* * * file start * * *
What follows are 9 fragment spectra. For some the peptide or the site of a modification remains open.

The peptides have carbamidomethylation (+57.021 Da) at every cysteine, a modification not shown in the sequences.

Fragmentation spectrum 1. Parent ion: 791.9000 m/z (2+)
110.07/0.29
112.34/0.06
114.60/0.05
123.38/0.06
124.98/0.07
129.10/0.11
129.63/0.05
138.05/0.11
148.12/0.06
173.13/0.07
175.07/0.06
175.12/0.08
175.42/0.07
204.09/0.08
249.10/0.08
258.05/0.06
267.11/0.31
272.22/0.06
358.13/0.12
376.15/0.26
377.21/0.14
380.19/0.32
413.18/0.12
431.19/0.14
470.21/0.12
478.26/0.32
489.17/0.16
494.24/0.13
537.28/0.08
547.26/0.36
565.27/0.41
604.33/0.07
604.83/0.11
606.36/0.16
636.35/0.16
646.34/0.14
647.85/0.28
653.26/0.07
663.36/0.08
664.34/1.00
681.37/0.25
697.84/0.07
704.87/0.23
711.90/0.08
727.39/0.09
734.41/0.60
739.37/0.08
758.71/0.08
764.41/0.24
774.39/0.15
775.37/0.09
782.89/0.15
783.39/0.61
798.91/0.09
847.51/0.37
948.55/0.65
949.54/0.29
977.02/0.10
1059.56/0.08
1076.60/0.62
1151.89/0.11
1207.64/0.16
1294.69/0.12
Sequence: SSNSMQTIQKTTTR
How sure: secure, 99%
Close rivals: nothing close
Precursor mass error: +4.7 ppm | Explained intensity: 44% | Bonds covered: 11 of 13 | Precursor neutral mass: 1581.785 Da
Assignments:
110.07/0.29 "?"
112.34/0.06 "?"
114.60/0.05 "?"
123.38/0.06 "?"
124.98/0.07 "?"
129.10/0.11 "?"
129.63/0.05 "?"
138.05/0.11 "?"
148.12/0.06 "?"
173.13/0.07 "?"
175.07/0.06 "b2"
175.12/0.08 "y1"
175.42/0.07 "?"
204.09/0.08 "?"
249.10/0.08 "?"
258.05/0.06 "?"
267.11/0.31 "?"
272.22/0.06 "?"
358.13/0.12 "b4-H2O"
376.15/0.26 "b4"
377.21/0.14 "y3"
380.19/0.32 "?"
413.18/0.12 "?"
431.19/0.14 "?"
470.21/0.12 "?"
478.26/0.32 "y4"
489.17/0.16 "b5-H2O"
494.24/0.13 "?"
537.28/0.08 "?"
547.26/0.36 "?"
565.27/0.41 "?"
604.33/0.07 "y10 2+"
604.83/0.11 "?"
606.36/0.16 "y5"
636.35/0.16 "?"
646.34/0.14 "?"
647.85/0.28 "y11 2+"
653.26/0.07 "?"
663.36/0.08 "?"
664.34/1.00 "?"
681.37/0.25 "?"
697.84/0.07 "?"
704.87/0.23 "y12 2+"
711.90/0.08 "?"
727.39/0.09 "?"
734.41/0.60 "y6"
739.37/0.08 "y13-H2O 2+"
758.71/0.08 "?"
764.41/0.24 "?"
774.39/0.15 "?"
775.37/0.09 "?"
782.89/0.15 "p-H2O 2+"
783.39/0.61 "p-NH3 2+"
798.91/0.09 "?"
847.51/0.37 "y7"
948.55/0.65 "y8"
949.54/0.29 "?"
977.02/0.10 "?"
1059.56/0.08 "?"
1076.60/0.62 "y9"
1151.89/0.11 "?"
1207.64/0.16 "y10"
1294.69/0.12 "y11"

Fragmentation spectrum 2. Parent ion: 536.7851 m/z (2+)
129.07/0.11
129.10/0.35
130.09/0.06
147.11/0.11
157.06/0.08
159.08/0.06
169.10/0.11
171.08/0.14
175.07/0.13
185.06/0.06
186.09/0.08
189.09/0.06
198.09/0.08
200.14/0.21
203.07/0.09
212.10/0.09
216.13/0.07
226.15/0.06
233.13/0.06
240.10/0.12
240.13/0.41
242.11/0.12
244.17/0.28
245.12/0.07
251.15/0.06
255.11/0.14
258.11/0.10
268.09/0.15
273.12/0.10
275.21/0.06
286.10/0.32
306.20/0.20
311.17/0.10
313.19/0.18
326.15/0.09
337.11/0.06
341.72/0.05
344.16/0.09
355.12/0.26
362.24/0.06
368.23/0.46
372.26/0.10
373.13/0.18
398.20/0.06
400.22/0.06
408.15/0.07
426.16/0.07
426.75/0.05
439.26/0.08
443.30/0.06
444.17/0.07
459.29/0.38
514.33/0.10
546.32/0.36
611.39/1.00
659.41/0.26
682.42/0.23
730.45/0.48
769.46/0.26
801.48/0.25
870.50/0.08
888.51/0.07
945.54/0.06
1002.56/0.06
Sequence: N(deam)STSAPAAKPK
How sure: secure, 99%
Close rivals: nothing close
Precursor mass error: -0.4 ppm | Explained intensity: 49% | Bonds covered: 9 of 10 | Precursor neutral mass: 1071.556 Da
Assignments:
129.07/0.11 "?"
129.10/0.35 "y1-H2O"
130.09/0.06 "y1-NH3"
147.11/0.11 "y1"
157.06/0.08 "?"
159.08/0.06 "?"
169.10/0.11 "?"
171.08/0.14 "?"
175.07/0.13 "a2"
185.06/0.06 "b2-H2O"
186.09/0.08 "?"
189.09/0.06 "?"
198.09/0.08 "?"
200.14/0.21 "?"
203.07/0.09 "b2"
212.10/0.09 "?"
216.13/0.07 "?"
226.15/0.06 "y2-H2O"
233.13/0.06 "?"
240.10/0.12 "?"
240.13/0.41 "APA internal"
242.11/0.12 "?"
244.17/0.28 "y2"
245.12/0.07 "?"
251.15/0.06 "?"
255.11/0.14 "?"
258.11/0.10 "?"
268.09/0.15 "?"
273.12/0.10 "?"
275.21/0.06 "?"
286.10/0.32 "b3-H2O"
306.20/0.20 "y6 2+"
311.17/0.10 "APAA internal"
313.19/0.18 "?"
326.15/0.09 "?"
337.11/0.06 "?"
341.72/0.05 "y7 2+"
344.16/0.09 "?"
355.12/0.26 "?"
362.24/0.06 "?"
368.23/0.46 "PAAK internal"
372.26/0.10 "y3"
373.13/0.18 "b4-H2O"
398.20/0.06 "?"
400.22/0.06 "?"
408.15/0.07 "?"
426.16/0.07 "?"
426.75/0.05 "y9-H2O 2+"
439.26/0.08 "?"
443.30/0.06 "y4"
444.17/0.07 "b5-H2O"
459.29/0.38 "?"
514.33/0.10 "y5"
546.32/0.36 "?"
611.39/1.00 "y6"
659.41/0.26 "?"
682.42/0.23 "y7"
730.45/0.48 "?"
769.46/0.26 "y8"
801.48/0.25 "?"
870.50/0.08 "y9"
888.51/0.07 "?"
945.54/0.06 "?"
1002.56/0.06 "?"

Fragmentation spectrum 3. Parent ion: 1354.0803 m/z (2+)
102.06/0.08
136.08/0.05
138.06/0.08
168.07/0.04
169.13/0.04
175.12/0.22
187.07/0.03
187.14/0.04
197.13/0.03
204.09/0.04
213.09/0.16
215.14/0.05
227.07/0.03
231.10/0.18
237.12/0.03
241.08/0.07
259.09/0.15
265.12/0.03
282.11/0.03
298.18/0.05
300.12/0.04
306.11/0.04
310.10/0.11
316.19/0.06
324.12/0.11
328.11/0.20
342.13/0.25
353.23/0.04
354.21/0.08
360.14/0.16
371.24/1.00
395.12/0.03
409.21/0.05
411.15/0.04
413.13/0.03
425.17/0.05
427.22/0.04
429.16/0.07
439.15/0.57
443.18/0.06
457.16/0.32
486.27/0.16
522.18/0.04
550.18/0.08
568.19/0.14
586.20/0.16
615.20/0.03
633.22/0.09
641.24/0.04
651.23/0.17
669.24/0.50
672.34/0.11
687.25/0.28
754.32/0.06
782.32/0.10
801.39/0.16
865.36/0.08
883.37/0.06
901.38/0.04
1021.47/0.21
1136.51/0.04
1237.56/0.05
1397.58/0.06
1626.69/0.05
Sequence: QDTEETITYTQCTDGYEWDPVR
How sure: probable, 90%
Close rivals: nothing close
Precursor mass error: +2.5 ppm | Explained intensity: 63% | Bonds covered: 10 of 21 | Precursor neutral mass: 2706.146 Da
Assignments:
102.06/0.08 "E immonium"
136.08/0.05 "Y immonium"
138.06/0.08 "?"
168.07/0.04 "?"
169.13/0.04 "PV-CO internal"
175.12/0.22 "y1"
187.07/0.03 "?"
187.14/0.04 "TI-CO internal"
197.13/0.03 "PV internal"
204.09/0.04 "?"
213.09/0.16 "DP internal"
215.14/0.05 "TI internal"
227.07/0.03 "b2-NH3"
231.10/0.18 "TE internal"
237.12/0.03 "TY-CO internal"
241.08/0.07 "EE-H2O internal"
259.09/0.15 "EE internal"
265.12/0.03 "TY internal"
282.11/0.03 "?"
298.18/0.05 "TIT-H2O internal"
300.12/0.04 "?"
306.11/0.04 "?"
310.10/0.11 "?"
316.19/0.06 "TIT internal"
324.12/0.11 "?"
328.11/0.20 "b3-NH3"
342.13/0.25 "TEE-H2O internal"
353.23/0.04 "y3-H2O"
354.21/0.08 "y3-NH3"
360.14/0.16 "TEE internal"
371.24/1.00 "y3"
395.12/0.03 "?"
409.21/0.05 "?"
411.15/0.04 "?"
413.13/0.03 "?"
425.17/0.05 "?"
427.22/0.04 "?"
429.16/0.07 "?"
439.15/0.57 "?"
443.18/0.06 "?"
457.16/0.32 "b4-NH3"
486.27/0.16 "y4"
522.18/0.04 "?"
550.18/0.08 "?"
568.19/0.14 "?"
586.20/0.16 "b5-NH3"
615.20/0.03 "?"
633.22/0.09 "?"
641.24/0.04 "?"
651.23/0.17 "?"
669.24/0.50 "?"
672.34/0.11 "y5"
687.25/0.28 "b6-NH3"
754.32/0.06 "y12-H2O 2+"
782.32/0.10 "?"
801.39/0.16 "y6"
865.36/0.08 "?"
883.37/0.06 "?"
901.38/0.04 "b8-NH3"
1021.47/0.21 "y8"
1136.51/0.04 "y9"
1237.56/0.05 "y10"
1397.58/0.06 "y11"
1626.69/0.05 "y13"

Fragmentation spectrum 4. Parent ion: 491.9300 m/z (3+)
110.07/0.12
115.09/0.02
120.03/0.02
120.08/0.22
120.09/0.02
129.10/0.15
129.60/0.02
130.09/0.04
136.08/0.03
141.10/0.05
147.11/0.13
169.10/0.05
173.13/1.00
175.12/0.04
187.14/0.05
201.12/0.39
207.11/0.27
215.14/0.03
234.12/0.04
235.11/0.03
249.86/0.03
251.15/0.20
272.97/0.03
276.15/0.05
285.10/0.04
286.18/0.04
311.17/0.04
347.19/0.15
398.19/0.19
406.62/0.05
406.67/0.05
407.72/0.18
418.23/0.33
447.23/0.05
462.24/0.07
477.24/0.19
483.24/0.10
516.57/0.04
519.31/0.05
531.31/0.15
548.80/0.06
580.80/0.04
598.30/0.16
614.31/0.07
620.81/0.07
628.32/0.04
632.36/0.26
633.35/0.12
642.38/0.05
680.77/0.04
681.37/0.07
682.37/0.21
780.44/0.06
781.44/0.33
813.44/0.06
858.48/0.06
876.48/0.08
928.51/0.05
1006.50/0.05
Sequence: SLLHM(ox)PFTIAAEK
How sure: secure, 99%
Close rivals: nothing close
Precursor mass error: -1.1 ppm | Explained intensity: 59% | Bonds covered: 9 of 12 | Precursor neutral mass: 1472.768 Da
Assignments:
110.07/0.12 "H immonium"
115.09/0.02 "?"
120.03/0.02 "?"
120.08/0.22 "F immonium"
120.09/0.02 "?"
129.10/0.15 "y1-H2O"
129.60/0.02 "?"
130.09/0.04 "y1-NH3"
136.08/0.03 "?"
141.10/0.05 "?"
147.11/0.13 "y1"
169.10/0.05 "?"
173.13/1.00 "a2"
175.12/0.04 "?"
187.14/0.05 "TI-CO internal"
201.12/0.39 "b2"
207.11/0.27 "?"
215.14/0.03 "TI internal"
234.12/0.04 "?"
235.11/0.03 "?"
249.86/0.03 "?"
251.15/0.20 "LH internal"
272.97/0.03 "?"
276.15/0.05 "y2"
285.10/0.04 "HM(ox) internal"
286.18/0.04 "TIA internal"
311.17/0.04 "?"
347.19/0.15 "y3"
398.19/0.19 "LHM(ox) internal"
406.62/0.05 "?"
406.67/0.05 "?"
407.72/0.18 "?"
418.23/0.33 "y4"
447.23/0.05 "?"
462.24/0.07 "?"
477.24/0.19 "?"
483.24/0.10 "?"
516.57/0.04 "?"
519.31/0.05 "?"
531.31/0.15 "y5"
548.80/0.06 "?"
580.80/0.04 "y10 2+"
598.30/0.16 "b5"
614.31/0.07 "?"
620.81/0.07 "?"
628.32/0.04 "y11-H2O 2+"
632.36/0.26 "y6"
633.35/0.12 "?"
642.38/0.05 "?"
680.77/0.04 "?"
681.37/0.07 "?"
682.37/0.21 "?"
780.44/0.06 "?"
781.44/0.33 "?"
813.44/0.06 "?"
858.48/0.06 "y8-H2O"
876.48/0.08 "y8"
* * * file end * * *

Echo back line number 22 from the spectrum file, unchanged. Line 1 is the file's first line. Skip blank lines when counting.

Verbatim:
358.13/0.12